Mobile health care apps, though booming in popularity, are still limited in ability to actually improve health outcomes, according to a new study by IMS Institute for Healthcare Informatics.
IMS, a Parsippany-based provider of health care research, concludes that mobile apps hold great promise but require further development before they can lead to genuine health breakthroughs.
"We're not there yet," said Murray Aitken, executive director of the IMS Institute for Healthcare Informatics. "We anticipate that will happen, certainly within the next five years."
The IMS study, titled Patient Apps for Improved Healthcare, concludes most efforts in app development focus on general wellness, especially diet and exercise, but do not address the greatest health care need: patients aged 65 and older who are facing multiple chronic diseases.
Part of the problem is that age groups tends to be less digital media savvy — with only 18 percent of those aged 65 and older using smartphones, compared with 55 percent of those aged 45 to 54 — the report states. IMS says increasing smartphone penetration among the elderly is critical to progress.
"We don't want to diminish the importance of apps that encourage people to stay healthy, but we also have to recognize that apps have a great role to play in helping patients manage their medical conditions," Aitken said.
In general, Aitken said physicians are enthusiastic about the possibility of recommending certain apps to their patients but will do so only on clear evidence that such apps work. IMS concludes that maturity of healthcare apps will depend on several factors, including:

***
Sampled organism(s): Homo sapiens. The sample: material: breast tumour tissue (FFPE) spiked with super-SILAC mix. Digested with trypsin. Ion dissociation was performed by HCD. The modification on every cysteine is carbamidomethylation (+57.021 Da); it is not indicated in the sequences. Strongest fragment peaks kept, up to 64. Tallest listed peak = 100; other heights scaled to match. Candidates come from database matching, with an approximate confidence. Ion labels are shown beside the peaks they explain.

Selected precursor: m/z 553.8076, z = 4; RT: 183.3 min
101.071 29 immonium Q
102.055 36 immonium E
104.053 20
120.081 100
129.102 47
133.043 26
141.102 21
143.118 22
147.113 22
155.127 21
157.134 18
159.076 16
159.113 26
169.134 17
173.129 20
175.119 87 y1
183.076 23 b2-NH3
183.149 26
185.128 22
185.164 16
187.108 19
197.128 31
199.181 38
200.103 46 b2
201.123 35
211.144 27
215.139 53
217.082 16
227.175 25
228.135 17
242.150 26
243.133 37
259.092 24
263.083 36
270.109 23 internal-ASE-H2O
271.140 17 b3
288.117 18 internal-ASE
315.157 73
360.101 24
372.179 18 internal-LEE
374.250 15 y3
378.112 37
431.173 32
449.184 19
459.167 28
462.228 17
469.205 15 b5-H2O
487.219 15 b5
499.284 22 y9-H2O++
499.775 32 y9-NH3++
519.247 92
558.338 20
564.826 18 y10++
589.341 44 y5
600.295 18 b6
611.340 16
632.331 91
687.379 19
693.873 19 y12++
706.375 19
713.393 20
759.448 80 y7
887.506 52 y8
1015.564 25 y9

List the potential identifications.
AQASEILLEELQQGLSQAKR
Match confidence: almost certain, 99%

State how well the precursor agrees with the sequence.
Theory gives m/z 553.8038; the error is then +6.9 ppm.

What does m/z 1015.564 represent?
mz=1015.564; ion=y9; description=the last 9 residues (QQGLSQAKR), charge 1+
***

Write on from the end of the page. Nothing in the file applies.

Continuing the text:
- Development of credible evidence that apps can lead to better health outcomes;
- Wider recognition among payers and providers on the potential of apps to improve health care management;
- Better security and privacy guidelines;
- Integration of apps with other health IT systems.
About 43,000 health-related apps are available for download from the Apple iTunes store, but IMS says only 16,275 apps directly relate to patient health and treatment.
In addition, IMS says many apps have limited functionality, providing little more than information. The report also says patients need better guidance on navigating options because there is no objective assessment on the quality of apps on the marketplace.
"Over time, the app maturity model will see apps progress from being recommended on an ad hoc basis by individual physicians to systematic use in healthcare, and ultimately to an end goal of being a fully integrated component of health care management," the report concludes.
As mobile apps grow in popularity, they are also coming under regulatory scrutiny. The U.S. Food and Drug Administration said Sept. 23 it will regulate a limited number of mobile apps that function similar to medical devices. The FDA said it will specifically focus on apps that make recommendations for disease management and can harm patient safety if used wrong.
Aitken said the FDA's initiative is encouraging because it will establish ground rules for ensuring quality and will provide app developers more clarity as they design new products. Aitken said apps also hold great potential in improving compliance with medical prescriptions and communication between doctors and patients.
"Apps are not a substitute for doctor's visits but they can supplement and complement the delivery of health care," Aitken said.